Even in the art of portraiture, truth and power seldom get along with each other


The ideas of France’s philosophers, the refinement of its language, and the sumptuousness of its fashion defined the eighteenth century. French paintings from the Age of Enlightenment gleam from the walls of great museums from St. Petersburg to New York. What would the Wallace Collection be without Watteau, the Frick without Fragonard? Yet sculpture contributed as much to this era as France’s other arts. Certainly there are well-known examples around the world—Jean- Antoine Houdon’s statue of George Washington in Richmond, for example, or Étienne-Maurice Falconet’s equestrian monument to Peter the Great on the Neva. But the full richness of eighteenth-century French sculpture—as spirited as it was virtuoso—has been little noted outside its homeland. All the more reason to celebrate the decision of the Liebieghaus in Frankfurt, in collaboration with the Musée Fabre in Montpellier, to gather together a glittering selection of French sculpture from the days of Voltaire to the First Empire. The show includes both statues and smaller works—among them, above all, a remarkable ensemble of portrait busts. The Liebieghaus galleries are not large and do not always offer enough space for the works to achieve the full effect of their magic and wit. Nevertheless, what an experience! It feels like entering a Paris salon in the days of Madame du Deffand and eavesdropping on the philosophes in brilliant conversation.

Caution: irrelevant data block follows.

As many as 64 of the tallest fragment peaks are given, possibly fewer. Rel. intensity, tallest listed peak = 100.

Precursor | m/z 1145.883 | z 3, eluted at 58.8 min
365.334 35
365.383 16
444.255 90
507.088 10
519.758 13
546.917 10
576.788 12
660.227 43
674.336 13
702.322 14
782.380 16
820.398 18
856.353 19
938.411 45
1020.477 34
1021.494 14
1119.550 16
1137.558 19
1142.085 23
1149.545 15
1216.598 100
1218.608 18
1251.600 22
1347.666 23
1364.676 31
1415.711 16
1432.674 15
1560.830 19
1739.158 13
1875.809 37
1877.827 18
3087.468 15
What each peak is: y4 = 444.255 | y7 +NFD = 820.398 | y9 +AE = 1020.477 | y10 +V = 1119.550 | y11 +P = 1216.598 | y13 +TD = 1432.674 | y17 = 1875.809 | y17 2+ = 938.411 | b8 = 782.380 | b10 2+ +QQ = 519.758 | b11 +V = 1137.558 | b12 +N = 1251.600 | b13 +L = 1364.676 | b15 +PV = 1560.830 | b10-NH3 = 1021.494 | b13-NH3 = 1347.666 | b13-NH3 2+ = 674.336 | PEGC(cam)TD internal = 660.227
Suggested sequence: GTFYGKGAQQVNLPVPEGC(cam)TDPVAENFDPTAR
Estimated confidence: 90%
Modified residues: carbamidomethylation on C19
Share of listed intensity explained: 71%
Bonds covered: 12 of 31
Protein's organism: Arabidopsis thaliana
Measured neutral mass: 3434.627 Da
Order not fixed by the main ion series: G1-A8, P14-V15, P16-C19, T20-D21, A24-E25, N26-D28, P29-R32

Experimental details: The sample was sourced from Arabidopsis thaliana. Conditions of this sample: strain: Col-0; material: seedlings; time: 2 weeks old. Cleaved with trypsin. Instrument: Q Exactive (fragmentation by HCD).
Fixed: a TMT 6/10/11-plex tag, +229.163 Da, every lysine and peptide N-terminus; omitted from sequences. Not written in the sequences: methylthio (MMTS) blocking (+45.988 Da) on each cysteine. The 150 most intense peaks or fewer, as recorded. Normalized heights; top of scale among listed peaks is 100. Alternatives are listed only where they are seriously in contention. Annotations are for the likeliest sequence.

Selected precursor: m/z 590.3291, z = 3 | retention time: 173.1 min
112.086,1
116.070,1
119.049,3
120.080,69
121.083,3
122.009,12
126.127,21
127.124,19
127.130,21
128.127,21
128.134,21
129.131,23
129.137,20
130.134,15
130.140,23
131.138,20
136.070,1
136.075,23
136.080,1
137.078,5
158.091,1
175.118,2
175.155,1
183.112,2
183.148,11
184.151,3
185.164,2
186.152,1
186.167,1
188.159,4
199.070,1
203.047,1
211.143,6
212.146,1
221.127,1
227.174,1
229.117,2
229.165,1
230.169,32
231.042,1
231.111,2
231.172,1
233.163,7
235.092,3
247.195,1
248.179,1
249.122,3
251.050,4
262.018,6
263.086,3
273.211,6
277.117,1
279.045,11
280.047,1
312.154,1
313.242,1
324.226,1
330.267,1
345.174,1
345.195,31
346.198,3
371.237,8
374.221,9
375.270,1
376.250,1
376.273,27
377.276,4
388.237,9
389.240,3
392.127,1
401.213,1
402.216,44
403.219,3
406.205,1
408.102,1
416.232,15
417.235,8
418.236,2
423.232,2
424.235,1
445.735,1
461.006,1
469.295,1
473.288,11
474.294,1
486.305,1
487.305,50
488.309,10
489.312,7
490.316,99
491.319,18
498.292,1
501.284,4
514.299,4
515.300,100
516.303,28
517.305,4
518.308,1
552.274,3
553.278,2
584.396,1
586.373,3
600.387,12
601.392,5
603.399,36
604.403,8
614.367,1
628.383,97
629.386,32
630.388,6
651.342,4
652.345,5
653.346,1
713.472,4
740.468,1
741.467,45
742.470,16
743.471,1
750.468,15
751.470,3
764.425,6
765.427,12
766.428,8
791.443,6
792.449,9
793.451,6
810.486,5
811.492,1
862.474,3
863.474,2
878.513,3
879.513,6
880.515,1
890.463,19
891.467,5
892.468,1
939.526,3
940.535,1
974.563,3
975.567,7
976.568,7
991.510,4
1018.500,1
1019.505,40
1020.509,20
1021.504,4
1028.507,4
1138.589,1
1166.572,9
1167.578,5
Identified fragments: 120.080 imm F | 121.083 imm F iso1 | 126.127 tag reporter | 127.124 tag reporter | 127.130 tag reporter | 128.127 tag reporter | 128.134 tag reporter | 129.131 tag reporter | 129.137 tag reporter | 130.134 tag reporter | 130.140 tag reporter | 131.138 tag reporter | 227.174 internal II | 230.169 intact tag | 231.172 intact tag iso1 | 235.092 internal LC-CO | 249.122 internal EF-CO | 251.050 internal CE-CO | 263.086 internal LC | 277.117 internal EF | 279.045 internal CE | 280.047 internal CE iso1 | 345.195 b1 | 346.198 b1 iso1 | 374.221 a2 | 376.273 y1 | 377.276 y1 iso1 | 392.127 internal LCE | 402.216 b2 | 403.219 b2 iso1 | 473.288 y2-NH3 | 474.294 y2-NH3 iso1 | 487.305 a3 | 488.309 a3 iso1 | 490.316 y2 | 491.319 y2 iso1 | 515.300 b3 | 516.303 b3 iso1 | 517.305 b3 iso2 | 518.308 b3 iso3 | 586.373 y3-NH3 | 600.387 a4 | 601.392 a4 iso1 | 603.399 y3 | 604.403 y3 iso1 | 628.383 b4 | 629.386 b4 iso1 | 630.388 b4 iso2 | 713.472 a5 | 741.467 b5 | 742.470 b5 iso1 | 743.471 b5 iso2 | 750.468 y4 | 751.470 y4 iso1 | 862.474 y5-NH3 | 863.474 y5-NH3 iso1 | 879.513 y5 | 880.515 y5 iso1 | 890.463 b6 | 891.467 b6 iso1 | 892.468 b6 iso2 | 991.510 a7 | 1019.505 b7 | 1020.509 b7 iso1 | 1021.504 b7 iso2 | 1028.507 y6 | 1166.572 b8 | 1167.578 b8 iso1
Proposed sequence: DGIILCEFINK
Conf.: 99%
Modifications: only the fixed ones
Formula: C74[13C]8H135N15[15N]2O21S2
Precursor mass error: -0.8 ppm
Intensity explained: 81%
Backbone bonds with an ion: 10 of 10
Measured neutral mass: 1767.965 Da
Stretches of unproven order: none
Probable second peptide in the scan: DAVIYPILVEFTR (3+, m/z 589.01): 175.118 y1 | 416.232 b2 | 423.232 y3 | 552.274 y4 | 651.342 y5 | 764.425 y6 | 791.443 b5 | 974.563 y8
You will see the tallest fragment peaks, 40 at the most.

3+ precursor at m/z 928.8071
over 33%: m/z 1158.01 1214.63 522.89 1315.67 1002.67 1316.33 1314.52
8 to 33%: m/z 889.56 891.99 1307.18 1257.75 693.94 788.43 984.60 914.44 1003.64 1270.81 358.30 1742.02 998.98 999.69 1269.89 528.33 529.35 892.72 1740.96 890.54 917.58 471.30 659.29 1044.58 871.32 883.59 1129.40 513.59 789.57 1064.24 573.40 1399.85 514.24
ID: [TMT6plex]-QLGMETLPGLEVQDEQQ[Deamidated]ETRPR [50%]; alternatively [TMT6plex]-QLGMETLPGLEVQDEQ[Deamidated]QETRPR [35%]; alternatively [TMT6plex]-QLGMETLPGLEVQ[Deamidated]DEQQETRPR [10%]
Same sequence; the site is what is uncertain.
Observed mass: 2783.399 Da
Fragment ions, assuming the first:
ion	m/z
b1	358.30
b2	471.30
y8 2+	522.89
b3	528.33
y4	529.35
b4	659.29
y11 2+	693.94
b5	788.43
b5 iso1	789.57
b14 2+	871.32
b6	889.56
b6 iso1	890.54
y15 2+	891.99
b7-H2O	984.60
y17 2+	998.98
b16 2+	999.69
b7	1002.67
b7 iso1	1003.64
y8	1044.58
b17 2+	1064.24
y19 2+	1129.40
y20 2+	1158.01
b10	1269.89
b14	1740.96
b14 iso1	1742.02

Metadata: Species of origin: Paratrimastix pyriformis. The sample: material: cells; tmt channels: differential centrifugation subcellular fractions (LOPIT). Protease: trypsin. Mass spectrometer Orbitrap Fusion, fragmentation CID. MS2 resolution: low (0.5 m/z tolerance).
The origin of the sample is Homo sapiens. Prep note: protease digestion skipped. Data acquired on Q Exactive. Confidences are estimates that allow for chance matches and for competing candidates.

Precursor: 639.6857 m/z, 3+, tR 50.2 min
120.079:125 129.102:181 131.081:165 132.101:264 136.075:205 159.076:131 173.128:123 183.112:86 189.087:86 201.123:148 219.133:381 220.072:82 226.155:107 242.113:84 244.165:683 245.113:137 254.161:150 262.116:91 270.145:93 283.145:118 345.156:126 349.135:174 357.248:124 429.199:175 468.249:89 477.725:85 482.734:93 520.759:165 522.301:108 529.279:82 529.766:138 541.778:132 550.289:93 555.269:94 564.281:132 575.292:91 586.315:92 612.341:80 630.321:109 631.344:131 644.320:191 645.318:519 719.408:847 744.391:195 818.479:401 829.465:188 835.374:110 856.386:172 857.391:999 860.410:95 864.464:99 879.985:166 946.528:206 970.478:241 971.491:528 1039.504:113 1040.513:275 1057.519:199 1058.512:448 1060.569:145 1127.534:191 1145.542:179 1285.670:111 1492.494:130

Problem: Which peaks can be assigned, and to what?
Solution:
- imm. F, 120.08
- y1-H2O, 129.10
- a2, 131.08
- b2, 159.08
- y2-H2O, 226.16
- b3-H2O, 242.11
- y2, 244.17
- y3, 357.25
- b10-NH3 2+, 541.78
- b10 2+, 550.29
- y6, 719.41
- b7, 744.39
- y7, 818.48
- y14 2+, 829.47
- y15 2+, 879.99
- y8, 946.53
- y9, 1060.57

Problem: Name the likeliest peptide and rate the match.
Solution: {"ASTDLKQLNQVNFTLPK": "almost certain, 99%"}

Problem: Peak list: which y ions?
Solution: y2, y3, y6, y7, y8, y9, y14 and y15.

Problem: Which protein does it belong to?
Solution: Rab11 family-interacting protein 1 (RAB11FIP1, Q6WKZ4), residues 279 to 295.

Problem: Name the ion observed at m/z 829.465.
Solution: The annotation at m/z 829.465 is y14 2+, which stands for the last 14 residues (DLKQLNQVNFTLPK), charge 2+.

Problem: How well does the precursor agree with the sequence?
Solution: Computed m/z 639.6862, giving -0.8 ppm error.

more from Willibald Sauerländer at the NYRB here.